What is institutional discrimination?


Institutional or institutionalized discrimination is discrimination that is built into the structure and normal working relationships of a social institution or large organization. The discrimination is perpetuated in the policies and procedures of the institution. Institution can refer to either a company or agency, such as a government, or to a social institution, such as the education system or marriage.

Discrimination can be either institutional or individual. Individual discrimination refers to the overt acts of one person toward another. Institutional discrimination is usually less obvious and includes acts committed collectively against groups of people.

Discrimination is the prejudicial treatment of an individual based on his membership or perceived membership in a certain group. This prejudicial treatment involves the denial of opportunities and equal rights. For example, denying a family access to an apartment because they are Asian-American is discrimination.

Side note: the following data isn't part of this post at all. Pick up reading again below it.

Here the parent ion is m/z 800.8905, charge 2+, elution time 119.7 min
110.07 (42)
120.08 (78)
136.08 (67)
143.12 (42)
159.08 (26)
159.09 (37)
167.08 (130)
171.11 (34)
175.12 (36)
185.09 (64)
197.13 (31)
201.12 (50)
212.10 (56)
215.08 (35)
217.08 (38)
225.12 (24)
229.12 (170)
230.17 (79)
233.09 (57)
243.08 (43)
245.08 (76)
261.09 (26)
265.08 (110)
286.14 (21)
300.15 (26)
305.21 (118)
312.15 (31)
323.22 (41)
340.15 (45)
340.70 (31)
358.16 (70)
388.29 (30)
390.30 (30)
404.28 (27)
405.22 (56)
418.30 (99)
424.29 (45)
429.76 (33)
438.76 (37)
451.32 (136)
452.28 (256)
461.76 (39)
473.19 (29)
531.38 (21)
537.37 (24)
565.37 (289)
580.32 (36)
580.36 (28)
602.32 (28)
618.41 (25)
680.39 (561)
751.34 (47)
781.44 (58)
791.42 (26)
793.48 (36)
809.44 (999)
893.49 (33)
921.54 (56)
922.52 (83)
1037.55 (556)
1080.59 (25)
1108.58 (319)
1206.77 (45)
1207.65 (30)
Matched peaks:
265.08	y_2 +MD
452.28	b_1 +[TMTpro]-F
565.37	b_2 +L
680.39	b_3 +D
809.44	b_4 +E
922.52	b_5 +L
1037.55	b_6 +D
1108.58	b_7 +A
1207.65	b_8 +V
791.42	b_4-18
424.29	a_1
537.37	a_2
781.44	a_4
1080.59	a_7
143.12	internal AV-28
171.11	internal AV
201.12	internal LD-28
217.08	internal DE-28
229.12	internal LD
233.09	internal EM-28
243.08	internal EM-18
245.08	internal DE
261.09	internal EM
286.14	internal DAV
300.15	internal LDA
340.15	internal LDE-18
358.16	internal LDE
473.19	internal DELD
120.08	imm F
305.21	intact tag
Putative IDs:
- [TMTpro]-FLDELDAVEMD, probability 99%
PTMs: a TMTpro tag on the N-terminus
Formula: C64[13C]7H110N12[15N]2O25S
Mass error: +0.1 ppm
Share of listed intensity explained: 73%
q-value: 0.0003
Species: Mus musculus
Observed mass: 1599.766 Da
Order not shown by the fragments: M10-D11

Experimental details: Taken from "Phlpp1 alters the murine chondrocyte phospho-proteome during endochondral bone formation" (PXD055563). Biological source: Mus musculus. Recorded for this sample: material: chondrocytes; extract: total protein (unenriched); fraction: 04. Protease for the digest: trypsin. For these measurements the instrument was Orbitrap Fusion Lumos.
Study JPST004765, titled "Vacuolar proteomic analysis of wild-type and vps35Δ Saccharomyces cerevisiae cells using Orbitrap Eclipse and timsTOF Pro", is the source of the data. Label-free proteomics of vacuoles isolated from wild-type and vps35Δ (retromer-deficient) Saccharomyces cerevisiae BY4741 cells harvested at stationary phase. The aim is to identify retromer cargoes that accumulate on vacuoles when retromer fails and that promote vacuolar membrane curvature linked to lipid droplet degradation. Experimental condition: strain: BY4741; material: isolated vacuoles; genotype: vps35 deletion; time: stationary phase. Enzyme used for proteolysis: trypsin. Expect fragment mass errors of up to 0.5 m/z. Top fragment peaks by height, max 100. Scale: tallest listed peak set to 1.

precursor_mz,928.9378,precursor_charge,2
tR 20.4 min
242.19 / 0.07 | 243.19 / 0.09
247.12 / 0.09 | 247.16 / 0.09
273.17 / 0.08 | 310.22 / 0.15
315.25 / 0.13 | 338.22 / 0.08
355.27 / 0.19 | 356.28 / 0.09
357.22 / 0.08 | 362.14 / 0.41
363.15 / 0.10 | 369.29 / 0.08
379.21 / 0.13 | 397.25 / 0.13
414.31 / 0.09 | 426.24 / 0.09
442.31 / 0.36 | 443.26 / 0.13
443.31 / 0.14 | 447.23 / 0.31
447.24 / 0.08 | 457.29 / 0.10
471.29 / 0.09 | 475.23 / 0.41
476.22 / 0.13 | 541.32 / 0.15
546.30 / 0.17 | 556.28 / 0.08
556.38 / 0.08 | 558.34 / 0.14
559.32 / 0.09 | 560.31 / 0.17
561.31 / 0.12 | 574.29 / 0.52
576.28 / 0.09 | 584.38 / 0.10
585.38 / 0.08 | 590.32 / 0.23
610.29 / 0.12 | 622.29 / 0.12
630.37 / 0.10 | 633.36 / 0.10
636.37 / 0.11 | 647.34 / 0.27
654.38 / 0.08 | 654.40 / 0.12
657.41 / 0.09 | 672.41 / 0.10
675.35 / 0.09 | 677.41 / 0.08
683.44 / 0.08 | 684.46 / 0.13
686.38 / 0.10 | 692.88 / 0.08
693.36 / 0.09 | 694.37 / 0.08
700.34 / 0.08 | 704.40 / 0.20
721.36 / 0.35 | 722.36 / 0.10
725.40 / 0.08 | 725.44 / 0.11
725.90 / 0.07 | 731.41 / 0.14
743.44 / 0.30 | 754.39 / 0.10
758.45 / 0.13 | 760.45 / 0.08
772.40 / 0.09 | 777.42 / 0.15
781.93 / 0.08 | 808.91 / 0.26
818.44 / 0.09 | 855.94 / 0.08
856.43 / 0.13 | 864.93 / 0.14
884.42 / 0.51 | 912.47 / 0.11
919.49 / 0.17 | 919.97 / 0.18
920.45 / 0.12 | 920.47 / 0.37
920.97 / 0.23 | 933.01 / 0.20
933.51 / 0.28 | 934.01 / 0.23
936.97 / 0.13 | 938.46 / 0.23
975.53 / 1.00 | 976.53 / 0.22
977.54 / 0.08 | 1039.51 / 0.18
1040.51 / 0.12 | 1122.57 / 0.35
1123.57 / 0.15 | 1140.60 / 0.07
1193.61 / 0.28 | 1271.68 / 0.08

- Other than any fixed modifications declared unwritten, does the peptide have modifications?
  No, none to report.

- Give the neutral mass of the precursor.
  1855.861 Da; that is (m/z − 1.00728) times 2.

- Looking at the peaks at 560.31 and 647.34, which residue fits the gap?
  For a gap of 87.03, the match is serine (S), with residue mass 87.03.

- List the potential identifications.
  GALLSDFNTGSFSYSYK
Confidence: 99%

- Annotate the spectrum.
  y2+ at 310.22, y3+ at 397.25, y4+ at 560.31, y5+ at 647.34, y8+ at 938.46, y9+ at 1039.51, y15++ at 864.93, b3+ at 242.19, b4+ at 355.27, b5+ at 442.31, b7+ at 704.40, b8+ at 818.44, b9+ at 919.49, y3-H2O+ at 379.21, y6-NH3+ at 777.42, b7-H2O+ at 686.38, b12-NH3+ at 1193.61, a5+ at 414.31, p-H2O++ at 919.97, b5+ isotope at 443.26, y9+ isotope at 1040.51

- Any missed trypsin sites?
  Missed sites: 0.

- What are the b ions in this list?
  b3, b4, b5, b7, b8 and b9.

An example of institutional discrimination was the prohibition against women voting in the United States. A modern example of institutional discrimination in the United States is found in the denial of marriage rights to persons of the same sex.

Institutional discrimination is usually evident in the outcomes for subordinate or minority groups. For example, institutional discrimination is seen in differential lending practices and residential segregation along racial lines.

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